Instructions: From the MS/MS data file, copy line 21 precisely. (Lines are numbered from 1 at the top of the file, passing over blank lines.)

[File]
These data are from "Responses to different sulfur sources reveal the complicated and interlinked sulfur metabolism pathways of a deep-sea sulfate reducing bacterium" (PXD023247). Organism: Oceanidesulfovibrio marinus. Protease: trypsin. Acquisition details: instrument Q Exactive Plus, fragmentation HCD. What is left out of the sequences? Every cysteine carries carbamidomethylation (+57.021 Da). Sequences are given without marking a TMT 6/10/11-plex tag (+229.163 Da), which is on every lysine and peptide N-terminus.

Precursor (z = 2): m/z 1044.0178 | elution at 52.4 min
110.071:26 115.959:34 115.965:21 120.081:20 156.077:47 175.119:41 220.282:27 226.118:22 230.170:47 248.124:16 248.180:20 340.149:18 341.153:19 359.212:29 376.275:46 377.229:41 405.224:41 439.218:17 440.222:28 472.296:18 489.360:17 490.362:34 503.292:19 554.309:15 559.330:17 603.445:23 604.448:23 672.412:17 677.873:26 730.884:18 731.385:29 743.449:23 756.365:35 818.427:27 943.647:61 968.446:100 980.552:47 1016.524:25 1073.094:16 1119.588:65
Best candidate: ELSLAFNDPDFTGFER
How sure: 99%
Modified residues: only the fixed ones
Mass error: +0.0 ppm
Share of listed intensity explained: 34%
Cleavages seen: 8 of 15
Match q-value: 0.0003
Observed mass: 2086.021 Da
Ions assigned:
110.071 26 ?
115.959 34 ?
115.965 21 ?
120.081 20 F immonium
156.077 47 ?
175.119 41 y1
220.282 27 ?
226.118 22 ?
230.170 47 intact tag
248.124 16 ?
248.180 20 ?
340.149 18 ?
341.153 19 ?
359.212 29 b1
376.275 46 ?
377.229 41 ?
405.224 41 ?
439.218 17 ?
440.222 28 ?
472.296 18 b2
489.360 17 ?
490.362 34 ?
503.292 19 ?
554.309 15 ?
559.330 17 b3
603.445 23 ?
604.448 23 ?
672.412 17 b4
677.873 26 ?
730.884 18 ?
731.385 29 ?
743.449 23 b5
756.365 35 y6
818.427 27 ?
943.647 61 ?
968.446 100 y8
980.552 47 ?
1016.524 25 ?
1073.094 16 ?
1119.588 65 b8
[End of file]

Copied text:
230.170 47 intact tag